Top Players (Career Win Shares): Kobe Bryant (172.7), Ray Allen (145.1), Steve Nash (129.7), Allen Iverson (99.0), Peja Stojakovic (82.6), Marcus Camby (81.6), Stephon Marbury (77.5), Shareef Abdur-Rahim (71.2), Zydrunas Ilgauskas (66.3), Jermaine O'Neal (66.0), Derek Fisher (62.3), Erick Dampier (52.7)
How does the all-time three-point leader, three different league MVPs and 10 picks with a combined total of 64 All-Star Games sound for a single draft class?
The perimeter specialist was Ray Allen, aka Jesus Shuttlesworth. The 10-time All-Star and two-time NBA champion made 2,973 triples in his 18-year career. He's probably going to get bypassed by Stephen Curry before all is said and done, but for now, he's more than 400 made three-pointers ahead of every other player.
Allen wasn't one of the three MVPs, though. Well, Ray Allen wasn't. Allen Iverson was the 2001 MVP in the first of his two consecutive seasons leading the NBA in both points and steals. "The Answer" was an 11-time All-Star who averaged 26.7 points per game in his career. The No. 1 pick in this draft was everything Philadelphia could have asked for and then some.
The No. 13 pick was also an MVP, although Kobe Bryant never played a game for the franchise that drafted him. Rather than dominating for the Charlotte Hornets, the 18-time All-Star and 2008 MVP led the Los Angeles Lakers to five titles. The two-time scoring champ is also third n the career points leaderboard.
But the two-time MVP in this bunch was No. 15 pick Steve Nash. Though he never even played in the NBA Finals, Nash won the 2005 and 2006 MVP awards and finished runner-up to Dirk Nowitzki in 2007. The leader of Phoenix's "seven seconds or less" offense led the league in assists five times, finishing his career with 10,335 dimes.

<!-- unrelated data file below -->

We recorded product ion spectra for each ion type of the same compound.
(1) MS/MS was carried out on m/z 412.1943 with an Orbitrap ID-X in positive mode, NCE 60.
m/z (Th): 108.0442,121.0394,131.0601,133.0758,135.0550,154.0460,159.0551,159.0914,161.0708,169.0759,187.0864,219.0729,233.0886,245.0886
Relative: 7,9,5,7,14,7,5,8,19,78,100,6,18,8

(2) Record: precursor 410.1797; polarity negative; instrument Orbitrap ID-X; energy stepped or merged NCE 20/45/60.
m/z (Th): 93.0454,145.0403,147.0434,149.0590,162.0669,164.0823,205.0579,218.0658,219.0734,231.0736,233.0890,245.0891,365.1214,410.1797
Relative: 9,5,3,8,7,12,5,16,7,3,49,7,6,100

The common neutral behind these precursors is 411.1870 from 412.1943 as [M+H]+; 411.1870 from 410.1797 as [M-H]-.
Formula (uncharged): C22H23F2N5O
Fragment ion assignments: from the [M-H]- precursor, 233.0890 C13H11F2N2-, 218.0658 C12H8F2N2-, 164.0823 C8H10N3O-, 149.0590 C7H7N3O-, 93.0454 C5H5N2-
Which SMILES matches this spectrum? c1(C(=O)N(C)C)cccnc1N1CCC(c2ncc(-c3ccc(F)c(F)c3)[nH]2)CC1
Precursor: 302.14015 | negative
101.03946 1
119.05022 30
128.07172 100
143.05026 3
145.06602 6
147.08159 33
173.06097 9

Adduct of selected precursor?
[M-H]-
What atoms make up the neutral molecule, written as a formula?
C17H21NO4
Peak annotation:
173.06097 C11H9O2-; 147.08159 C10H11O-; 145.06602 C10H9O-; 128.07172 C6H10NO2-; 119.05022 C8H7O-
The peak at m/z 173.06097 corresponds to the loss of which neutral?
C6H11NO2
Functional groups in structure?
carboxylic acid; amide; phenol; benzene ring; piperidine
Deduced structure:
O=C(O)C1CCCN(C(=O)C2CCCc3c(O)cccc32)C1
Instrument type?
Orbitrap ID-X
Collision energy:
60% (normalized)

1. 1984 NBA Draft
Top Players (Career Win Shares): Michael Jordan (214.0), John Stockton (207.7), Charles Barkley (177.2), Hakeem Olajuwon (162.8), Otis Thorpe (106.4), Sam Perkins (105.4), Kevin Willis (81.8), Michael Cage (74.4), Jerome Kersey (69.5), Alvin Robertson (52.1)
Similar to the 2003 draft, there's not much depth here. Only seven players from this class made it to an All-Star Game, and two of them—No. 9 pick Otis Thorpe and No. 11 pick Kevin Willis—went to just one each.
But the star power at the top of this class is second to none.
In NBA history, 20 players have accumulated at least 160 win shares, and four of them (20 percent) were drafted in 1984: Michael Jordan, John Stockton, Charles Barkley and Hakeem Olajuwon. Only two other classes (1960 and 1987) produced multiple members of this club, and 1984 is the only one with at least three such legends.
In their collective careers, Jordan, Stockton, Barkley and Olajuwon combined for 47 All-Star Games, 45 All-NBA teams, 23 All-Defensive teams, 10 scoring titles, nine assist titles, five steal titles, three rebound titles, three block titles, eight NBA championships and seven MVPs. Stockton is the career leader in both assists and steals, Olajuwon is the all-time blocks king and MJ is No. 3 in steals and No. 4 in points.
Every draft class has fingerprints throughout the pages of the NBA's history, but 1984 practically authored the record books.
All advanced statistics, including win shares, courtesy of Basketball Reference.
Kerry Miller is a multisport writer for Bleacher Report. You can follow him on Twitter, @kerrancejames.